FOXBOROUGH, Mass. — Six days after failing to stop Dolphins quarterback Ryan Fitzpatrick from beating them through the air, the Patriots face a distinctly different, and on paper at least, tougher challenge: Trying to contain the Titans’ Derrick Henry, the NFL’s leading rusher.

Henry rushed for 1,540 yards, averaged 5.1 yards per carry and tied with the Packers’ Aaron Jones for the NFL lead with 16 rushing touchdowns.

Henry has the power expected from a 6-foot-3, 247-pound back, but it’s his ability to break big runs that sets him apart. With nine rushes for 20 yards or more this season, Henry challenges every level of a defense.

“Big back, and once he gets past the front seven, he’s a force to be reckoned with,” said defensive lineman Deatrich Wise, who played for Arkansas against Henry at Alabama twice.

Henry, clocked at 4.54 at the NFL combine, slipped all the way to the 45th pick in the 2016 draft. The Patriots’ didn’t select until the 60th pick that year, and took cornerback Cyrus Jones.

Decision makers in all sports have been known to overanalyze things and find reasons to talk themselves out of the obvious, which was the case with Henry.

“He’s a lot faster than people realize. … He’s a really good back,” linebacker Kyle Van Noy said. “We’re going to have our hands full.”

Henry ran for a 68-yard touchdown vs. the Chiefs, a 74-yard score vs. Jacksonville, and a 53-yard TD in a 211-yard game in the Titans’ season finale in Houston.

“That’s a big guy, man, know what I’m sayin’? We need all the guys to tackle him, just gotta bring him down,” cornerback J.C. Jackson said.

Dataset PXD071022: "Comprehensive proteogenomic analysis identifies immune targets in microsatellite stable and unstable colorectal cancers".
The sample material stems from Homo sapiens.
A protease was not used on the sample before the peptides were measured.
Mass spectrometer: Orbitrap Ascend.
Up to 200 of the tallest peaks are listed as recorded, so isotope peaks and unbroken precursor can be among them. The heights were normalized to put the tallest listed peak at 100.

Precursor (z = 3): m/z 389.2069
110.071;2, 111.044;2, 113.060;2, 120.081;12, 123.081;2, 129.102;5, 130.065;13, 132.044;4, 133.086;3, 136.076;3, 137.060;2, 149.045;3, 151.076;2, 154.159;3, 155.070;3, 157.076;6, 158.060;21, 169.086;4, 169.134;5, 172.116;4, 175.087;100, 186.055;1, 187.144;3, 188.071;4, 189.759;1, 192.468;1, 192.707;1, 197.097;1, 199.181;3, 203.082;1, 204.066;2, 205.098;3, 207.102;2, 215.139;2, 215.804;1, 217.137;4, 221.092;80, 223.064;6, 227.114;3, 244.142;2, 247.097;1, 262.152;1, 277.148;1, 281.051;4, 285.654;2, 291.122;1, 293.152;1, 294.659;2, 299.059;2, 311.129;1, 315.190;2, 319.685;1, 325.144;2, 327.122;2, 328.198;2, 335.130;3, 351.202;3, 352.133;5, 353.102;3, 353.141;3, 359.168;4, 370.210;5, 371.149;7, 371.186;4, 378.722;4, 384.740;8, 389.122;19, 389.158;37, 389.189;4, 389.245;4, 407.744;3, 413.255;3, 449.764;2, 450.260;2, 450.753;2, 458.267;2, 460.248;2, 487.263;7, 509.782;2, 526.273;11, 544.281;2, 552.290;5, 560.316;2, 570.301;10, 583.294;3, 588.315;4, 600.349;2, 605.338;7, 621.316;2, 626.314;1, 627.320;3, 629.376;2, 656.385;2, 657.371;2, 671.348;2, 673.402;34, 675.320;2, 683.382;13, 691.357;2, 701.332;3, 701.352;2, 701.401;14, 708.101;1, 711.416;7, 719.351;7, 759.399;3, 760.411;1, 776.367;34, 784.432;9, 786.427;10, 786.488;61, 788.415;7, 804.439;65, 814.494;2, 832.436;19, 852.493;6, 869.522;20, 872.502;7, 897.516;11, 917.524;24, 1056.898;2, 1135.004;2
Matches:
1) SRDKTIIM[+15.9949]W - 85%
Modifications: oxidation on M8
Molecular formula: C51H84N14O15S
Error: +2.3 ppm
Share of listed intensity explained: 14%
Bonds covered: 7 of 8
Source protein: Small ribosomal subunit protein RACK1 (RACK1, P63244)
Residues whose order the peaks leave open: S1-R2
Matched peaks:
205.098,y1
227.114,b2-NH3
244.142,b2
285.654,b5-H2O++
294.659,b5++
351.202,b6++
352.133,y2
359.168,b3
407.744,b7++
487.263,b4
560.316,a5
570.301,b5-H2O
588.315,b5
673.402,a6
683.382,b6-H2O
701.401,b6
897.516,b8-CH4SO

Patriots defensive line coach Bret Bielema, as head coach of Arkansas, faced Henry three times. Henry rushed for 231 yards and two touchdowns on 40 carries, doing most of his damage as a freshman, when he turned six carries into 111 yards.

“I don’t remember a lot about those games. I think I got concussed as a head coach on some of those ‘Bama games,” Bielema cracked, “but he’s a very, very talented player. The thing that stands out to you is he has the ability to get what’s in front of him, but also a little bit more. He’s got great power. As intriguing as he was as just a physical talent, he really plays the game the right way. You see him, in my opinion, compete for extra yardage. Down on the goal line, he can smell the goal line.”

The Patriots faced four running backs who rank among the top 15 rushers in the league during the regular season and kept all four of them out of the end zone, but every coin has two sides. Flip this one, and it reveals that Nick Chubb, Ezekiel Elliott, Joe Mixon and Mark Ingram combined for 529 yards and averaged 6.5 yards per carry.

The Patriots were tied for 16th with 4.2 yards per carry allowed, but tied with the Steelers for fewest rushing touchdowns allowed with seven.

To listen to Coach Bill Belichick evaluate Henry now, it’s reasonable to speculate that had the big back slipped 15 more picks, the Patriots might have drafted him.

“He’s tough,” Belichick said. “He really does everything well as a runner.”

Such as?

“He’s got good vision. For his size, he sees things well. He has good quickness, he can get into space quickly and make the right cuts,” Belichick said. “He’s elusive in the open field, but he’s also very strong and powerful, and he can run through tackles, and he has the speed to make long runs. So, he’s got a good stiff arm, he’s got good lower-body strength. He’s a very hard man to tackle, but he’s got excellent quickness, vision and speed for his size. So he’s not just a one-dimensional runner at all.”

Belichick called Henry, “the best back we’ve seen all year.”

The numbers agree with him. Henry’s rushing total was the NFL’s highest since Elliott rushed for 1,631 yards in 2016.

In last season’s 34-10 Titans upset of the Patriots in Nashville, Henry carried the ball just 11 times, scored two touchdowns and gained 53 yards.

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